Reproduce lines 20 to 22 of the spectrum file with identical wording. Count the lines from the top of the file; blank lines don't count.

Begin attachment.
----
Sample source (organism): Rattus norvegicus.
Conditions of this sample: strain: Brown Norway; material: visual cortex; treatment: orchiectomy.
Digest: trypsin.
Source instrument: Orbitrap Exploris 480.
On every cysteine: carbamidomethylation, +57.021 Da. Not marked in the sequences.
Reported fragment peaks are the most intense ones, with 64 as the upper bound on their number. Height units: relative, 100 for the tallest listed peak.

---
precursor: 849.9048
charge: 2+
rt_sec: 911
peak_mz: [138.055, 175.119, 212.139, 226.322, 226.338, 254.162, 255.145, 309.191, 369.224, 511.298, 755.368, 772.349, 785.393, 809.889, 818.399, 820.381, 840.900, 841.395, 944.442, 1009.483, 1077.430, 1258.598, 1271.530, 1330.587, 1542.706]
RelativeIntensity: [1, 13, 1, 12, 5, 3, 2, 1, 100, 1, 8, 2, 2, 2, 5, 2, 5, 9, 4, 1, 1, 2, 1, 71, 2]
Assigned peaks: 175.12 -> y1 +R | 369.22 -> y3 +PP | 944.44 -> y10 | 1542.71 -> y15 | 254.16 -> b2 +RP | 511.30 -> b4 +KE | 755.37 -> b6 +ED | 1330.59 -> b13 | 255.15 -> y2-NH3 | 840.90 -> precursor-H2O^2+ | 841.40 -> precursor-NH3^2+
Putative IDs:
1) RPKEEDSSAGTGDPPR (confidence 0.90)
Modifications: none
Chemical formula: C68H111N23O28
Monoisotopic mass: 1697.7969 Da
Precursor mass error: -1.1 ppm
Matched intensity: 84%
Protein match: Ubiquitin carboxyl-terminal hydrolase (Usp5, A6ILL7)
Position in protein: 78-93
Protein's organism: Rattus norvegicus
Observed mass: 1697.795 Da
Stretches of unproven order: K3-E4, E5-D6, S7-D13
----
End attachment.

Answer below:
Matched intensity: 84%
Protein match: Ubiquitin carboxyl-terminal hydrolase (Usp5, A6ILL7)
Position in protein: 78-93